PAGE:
Freelance and volunteering to help out with non-profits are a great way to learn new skills. You're right, you can only learn so much on your own. When you're under the gun, you learn a LOT more. Bonus points if you can find a place with a knowledgeable, patient mentor who will guide you and suggest improvements to your work.
I worked for several years in light-challenge type jobs where I was on my own to get the job done...then I consulted with an international bank...instant code reviews, change management, strategy meetings, and tight timeframes....I sweated it out for quite a few months before I really got comfortable. Between that and my freelancing (which I often take at a lower cost in exchange for the opportunity to tackle a challenge the RIGHT way rather than the cheap way) I've made huge progress over the last few years. It's a good feeling knowing you know how to kick out "correct" code. Doing it, I might add, still takes discipline.
You could look into stuff like
WebPI and WebMatrix are great tools to know for web devs. CMS’s are a very common tool to use when building content oriented websites and XSLT is imho a awesome tech for web development. If you are unfamiliar with XSLT it’s basically a transformation that can turn one XML structure (typically describing data) into another XML structure (typically xhtml).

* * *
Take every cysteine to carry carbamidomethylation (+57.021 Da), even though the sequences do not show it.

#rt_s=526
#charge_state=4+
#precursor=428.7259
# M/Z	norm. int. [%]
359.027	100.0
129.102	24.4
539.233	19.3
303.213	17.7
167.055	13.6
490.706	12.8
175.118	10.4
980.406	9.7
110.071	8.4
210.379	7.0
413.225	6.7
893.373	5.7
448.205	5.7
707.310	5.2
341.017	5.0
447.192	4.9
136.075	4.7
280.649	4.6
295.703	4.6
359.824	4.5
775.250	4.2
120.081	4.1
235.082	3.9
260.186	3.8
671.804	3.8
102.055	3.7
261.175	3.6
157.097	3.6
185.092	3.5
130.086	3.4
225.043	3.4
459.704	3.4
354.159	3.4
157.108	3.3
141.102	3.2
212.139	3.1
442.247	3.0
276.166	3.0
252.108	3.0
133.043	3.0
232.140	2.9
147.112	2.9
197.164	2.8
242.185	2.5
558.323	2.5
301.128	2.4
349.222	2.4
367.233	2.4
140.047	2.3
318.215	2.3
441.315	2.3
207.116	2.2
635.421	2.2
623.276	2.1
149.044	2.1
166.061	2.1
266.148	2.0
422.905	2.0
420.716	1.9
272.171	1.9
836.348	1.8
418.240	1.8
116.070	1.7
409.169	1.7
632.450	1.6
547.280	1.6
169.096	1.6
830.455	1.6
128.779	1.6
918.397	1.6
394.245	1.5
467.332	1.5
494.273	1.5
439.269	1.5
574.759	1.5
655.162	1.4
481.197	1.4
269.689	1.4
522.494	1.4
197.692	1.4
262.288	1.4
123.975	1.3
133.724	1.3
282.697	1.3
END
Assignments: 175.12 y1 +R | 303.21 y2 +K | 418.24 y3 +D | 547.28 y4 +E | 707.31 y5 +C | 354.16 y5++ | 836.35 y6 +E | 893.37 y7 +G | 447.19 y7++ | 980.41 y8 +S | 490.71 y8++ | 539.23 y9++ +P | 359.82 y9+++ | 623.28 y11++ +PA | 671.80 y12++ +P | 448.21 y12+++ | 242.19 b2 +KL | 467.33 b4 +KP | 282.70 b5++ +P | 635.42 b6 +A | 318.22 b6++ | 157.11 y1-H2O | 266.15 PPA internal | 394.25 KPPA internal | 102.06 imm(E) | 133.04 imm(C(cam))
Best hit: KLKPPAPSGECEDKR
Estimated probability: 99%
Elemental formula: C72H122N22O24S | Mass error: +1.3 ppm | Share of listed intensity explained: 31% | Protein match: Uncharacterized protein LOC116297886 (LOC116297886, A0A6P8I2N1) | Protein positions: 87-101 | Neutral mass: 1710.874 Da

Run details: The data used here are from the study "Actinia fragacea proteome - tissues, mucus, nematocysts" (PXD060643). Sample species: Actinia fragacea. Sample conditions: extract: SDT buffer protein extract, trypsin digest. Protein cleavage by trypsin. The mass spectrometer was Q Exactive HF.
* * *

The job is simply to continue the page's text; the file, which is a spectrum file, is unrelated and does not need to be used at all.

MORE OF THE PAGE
If you want to have a go at all the points above you can get started with WebPI and WebMatrix at http://docs.composite.net/C1/TeamBlog.aspx/2010/08/13/The-WebMatrix-experience and once you have it running you can work with XSLT at http://docs.composite.net/C1/XSLT.aspx.
We would love to get feedback from you on your experience.
Consider getting involved in open source projects. It's invaluable experience - working in teams, networking with peers, challenging yourself by taking on tasks you aren't familiar with, etc. For .NET-related projects, Codeplex is ground zero.
If you can't find the "right" OSS project to join, create one. Even if it's just you working by yourself, re-inventing the same old wheels, putting it out freely into the world will draw attention to it, and draw like-minded peers (and possibly plenty of harsh criticism, but that's useful too) and help pave the way for future projects.
As a bonus, you'll be able to stick it in your portfolio, which you generally won't be able to do as an employee for a company - they own the code, you can't do anything with it. This is huge: I'm in the middle of starting my own consultancy with a lot of holes in my own portfolio, and it stings a little.